Metal detectors are an important part of a comprehensive contamination-control program. If they are specified, installed, operated and maintained correctly, they will contribute to improv­ing product quality and reducing losses. A properly used metal detector should not be considered insurance against metallic contamination. Rather, it is a diagnostic device that can help to discover accidental metallic contamination. Plans and procedures should be in place to prevent contamination.

Purchase and installation

Some of the information a processor needs to specify a metal detector includes:

  • Thorough definition of product (or ingredient) to be inspected, including an ingredient list, physical properties and a descrip­tion of the package if the product is packaged. One of the most important physical properties is moisture content.
  • List of available utilities at installation site (e.g. compressed air and electric).
  • Description of the operating environment (temperature, humid­ity, corrosive materials, etc.).
  • Description of the process (how product is being made and han­dled in the area where the metal detector is to be installed).
  • Description of controls desired.
  • Description of the desired reject mechanism.
  • Installation of the metal detec­tor will require a qualified electrician and a mechanical contractor familiar with metal detectors and the type of conveyors used in the operation. If there is a chance the metal detector or rejection mechanism could impede the normal flow of production, it may be desirable to install and test the unit during a scheduled down time to avoid production losses. An alternative is to install and test the unit on a mock production line.

Metal detection program

Sensitivity standards should be set for the entire facility. An important aspect of this is to identify an agreed-upon minimum particle type and size. For example, a typical detection standard for finished product might be to remove all spherical, non-magnetic particles larger than 2 millimeters and all spherical, mag­netic particles larger than 1.5 millimeters. Only detectors that meet these standards would be considered for purchase and installation. The conditions should be clearly marked on the side of any installed detector, and samples of the correct diameters should be available for testing the unit.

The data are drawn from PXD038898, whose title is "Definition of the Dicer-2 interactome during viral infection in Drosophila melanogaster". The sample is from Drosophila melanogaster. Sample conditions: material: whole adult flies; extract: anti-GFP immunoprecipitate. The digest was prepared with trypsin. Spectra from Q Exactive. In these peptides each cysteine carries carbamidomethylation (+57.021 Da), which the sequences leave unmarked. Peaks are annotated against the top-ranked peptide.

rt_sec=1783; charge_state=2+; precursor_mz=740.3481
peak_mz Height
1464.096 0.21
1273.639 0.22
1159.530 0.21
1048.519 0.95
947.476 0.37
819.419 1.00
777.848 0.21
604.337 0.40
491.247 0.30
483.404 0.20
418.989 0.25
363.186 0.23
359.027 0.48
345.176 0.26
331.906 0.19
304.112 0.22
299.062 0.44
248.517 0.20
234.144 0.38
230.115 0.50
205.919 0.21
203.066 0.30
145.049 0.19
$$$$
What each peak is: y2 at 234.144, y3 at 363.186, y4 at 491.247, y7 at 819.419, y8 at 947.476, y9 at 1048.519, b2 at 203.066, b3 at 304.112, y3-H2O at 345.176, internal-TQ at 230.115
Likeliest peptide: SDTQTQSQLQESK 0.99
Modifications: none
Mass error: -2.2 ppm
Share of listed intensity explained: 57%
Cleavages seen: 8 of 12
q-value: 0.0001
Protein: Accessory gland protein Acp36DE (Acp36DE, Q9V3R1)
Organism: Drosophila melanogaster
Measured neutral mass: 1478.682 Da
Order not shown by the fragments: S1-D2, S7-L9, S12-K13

Metal detectors should be operated at the maximum sensitivity setting for a given product. The maximum acceptable sensitivity setting will allow the detector to perform reliably for extended pe­riods of time without excessive false rejects. Scheduled testing of the detector and reject device (with ferrous and non-ferrous metal samples) will confirm proper operation. Intervals between tests can be determined by the consequence of a failed test. Testing every two to four hours is typical, and a testing procedure should be established and followed. Furthermore, every effort should be made to identify, document and correct the source of any detected metal. For a detailed list of suppliers of metal detectors, visit The Sourcebook on, and browse By Category for Metal Detectors.

Tim Bowser, food processing engineer at Oklahoma State University’s Robert M. Kerr Food & Agricultural Products Center, can be reached at (405) 744-6688 or This story was excerpted from a Food Technology Fact Sheet published by the center. For more information, contact Mr. Bowser.